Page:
The speed or pace at which each repetition is performed is also an important factor in strength and muscle gain. The emerging format for expressing this is as a 4-number tempo code such as 3/1/4/2, meaning an eccentric phase lasting 3 seconds, a pause of 1 second, a concentric phase of 4 seconds, and another pause of 2 seconds. The letter X in a tempo code represents a voluntary explosive action whereby the actual velocity and duration is not controlled and may be involuntarily extended as fatigue manifests, while the letter V implies volitional freedom "at your own pace". A phase's tempo may also be measured as the average movement velocity. Less precise but commonly used characterizations of tempo include the total time for the repetition or a qualitative characterization such as fast, moderate, or slow. The ACSM recommends a moderate or slower tempo of movement for novice- and intermediate-trained individuals, but a combination of slow, moderate, and fast tempos for advanced training.[20]

Intentionally slowing down the movement tempo of each repetition can increase muscle activation for a given number of repetitions. However, the maximum number of repetitions and the maximum possible load for a given number of repetitions decreases as the tempo is slowed. Some trainers calculate training volume using the time under tension (TUT), namely the time of each rep times the number of reps, rather than simply the number of reps.[20] However, hypertrophy is similar for a fixed number of repetitions and each repetition's duration varying from 0.5 s - 8 s. There is however a marked decrease in hypertrophy for "very slow" durations greater than 10 s.[21] There are similar hypertrophic effects for 50-60% 1RM loads with a slower 3/0/3/0 tempo and 80-90% 1RM loads with a faster 1/1/1/0 tempo. It may be beneficial for both hypertrophy and strength to use fast, short concentric phases and slower, longer eccentric phases. Research has not yet isolated the effects of concentric and eccentric durations, or tested a wide variety of exercises and populations.[20]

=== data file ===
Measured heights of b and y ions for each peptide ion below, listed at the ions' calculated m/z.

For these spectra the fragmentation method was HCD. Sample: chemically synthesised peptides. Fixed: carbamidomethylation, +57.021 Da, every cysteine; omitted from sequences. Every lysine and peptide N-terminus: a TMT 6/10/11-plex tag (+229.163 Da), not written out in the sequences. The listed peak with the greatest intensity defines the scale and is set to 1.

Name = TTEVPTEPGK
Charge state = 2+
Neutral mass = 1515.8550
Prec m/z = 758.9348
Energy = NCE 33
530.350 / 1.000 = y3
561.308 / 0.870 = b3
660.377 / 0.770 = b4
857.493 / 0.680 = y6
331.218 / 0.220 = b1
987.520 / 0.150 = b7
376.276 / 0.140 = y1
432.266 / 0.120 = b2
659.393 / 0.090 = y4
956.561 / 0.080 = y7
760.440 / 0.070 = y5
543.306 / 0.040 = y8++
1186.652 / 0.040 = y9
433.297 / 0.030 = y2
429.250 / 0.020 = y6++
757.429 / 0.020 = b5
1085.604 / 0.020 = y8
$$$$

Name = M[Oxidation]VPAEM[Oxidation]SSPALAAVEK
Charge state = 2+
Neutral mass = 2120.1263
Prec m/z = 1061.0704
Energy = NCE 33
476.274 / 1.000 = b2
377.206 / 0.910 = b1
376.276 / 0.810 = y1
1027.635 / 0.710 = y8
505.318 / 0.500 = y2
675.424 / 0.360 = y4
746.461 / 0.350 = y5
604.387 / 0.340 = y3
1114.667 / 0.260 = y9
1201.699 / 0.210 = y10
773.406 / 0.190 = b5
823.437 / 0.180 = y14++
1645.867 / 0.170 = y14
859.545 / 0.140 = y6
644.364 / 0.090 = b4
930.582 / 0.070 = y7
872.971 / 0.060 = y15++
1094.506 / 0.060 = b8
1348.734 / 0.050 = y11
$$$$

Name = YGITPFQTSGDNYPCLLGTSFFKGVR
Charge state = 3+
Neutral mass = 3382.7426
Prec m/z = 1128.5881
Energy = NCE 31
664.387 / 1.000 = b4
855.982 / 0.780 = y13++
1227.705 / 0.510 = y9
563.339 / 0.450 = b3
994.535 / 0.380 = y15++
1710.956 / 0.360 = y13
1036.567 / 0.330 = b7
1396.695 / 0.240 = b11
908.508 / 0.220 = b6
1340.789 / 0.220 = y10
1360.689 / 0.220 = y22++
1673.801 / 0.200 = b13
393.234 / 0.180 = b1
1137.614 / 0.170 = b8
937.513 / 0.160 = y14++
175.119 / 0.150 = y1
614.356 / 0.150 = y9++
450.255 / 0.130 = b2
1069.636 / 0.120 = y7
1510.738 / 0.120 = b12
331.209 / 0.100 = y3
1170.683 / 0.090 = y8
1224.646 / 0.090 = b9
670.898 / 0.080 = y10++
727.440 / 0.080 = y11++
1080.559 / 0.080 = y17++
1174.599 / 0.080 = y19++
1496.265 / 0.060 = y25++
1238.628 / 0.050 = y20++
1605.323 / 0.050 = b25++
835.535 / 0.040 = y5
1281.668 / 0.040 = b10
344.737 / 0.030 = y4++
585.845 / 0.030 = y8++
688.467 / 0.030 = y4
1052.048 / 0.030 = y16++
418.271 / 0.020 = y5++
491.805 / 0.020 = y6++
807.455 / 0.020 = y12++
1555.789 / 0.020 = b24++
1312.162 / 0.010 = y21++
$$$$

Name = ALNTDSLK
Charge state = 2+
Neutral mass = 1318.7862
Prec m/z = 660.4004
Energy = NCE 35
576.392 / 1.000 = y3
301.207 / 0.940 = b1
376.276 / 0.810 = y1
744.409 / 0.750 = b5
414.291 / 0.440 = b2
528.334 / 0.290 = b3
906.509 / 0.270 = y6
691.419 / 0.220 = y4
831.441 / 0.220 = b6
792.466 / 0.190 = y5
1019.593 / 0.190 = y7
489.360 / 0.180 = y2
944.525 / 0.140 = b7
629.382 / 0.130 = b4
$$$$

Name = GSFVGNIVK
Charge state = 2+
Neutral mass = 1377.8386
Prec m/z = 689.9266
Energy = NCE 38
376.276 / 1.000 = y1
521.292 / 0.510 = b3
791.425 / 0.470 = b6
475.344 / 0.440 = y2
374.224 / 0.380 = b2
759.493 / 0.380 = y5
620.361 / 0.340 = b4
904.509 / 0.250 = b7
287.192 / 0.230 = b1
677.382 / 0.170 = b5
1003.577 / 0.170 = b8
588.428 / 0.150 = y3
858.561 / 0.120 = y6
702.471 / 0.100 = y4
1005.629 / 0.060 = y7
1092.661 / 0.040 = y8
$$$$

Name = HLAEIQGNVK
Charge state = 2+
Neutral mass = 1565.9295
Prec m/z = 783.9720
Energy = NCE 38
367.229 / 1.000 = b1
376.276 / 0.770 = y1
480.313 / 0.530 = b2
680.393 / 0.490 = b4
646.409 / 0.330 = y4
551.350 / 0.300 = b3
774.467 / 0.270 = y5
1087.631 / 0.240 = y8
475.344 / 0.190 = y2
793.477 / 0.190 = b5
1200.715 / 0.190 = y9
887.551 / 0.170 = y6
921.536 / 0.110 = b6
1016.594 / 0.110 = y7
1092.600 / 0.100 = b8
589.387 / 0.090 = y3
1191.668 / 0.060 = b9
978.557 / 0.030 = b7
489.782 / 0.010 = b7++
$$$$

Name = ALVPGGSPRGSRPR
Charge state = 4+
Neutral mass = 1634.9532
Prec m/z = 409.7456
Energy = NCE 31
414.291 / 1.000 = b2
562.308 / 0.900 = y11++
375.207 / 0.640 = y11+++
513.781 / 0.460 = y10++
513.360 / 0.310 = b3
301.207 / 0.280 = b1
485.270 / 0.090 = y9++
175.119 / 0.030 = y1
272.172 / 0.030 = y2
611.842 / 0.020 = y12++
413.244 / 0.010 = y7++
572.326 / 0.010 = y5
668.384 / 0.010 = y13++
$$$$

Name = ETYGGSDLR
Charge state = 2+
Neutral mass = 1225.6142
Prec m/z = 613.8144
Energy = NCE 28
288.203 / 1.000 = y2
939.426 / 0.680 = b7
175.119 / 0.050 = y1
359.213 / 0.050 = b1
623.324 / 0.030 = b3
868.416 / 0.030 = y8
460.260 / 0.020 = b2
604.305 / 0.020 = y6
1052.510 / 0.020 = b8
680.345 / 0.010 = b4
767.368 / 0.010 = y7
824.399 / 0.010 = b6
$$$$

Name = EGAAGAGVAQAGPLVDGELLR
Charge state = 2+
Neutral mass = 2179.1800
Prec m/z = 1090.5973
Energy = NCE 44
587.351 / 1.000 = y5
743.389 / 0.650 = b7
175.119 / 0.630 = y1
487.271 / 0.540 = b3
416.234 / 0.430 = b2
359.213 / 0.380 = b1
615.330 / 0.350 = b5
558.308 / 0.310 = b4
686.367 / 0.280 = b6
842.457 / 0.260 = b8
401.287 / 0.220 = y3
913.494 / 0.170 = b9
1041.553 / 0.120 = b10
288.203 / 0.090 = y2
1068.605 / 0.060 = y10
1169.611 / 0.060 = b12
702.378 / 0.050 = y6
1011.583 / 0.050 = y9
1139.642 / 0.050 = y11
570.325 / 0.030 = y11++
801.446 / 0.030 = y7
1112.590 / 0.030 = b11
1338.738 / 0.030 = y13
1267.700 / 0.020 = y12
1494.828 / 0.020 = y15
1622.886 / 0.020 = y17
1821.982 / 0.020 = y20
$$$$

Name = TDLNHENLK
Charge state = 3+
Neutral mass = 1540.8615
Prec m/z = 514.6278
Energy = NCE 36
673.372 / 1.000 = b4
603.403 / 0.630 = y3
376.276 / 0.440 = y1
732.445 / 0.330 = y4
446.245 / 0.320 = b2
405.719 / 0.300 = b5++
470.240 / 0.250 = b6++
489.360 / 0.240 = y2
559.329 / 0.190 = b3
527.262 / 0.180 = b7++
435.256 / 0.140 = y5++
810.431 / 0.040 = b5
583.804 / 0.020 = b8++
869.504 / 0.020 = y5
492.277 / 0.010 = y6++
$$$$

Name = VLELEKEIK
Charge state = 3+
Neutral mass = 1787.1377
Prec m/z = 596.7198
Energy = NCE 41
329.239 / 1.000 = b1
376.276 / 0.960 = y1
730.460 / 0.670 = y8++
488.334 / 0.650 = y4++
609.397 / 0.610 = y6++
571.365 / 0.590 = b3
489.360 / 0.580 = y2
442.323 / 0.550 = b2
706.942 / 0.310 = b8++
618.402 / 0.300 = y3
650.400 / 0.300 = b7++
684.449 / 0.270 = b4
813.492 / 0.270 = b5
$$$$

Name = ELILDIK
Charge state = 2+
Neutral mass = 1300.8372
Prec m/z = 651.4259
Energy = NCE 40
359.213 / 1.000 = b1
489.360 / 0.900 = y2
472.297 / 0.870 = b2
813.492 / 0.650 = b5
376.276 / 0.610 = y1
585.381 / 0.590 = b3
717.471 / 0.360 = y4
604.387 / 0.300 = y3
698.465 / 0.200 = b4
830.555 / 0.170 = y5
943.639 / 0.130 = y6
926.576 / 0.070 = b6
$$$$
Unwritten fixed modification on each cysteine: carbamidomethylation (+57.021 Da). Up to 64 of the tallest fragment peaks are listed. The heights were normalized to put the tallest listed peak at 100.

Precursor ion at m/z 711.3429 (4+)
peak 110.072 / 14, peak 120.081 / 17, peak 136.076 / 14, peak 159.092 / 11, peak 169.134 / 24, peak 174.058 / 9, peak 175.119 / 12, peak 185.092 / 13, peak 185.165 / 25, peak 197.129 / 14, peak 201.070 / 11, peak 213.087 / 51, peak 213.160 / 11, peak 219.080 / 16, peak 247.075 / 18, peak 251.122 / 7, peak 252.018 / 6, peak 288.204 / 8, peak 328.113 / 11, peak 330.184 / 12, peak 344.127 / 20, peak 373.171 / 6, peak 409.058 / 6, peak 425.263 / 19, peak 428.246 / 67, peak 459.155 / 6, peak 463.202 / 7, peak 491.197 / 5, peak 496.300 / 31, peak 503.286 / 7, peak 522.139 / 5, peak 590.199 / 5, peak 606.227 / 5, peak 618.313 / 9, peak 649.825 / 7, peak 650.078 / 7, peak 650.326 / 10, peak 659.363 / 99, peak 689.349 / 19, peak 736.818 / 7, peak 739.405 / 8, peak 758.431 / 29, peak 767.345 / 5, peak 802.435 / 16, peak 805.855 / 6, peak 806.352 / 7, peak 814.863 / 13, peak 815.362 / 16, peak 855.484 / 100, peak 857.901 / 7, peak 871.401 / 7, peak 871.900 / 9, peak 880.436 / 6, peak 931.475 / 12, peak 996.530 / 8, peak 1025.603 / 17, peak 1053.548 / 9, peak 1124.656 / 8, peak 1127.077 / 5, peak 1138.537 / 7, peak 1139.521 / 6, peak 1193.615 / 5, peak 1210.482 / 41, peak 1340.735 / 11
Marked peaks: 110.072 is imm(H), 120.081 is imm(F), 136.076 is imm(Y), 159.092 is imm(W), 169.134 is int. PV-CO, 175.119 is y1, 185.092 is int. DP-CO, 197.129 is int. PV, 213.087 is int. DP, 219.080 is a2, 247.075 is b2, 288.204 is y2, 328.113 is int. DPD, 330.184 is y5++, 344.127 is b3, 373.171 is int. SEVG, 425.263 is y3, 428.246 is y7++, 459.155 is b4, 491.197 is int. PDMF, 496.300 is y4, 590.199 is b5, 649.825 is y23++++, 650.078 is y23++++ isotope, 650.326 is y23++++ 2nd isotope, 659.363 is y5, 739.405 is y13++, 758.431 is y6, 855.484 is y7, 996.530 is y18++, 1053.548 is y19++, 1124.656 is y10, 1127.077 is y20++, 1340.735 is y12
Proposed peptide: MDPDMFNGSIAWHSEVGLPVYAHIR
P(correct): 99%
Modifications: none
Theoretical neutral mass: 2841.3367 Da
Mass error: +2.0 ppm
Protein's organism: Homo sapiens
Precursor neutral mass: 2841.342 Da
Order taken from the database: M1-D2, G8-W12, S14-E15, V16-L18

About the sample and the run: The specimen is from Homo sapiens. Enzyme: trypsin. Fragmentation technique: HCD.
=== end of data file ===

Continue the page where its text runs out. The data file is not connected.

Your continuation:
Weekly frequency


In general, for muscular strength, more training sessions per week results in greater increases. However, when training volume was equated, training frequency had no effect on muscle strength. Additionally, single-joint exercises did not show a significant effect of increased frequency. There may be a fatigue recovery effect where splitting the same volume of training across multiple days improves gains, but this must be verified by future research.[22]

For muscle growth, a training frequency of two sessions per week had greater effects than once per week. Whether training a muscle group three times per week is superior to a twice-per-week protocol remains to be determined.[23]

Rest period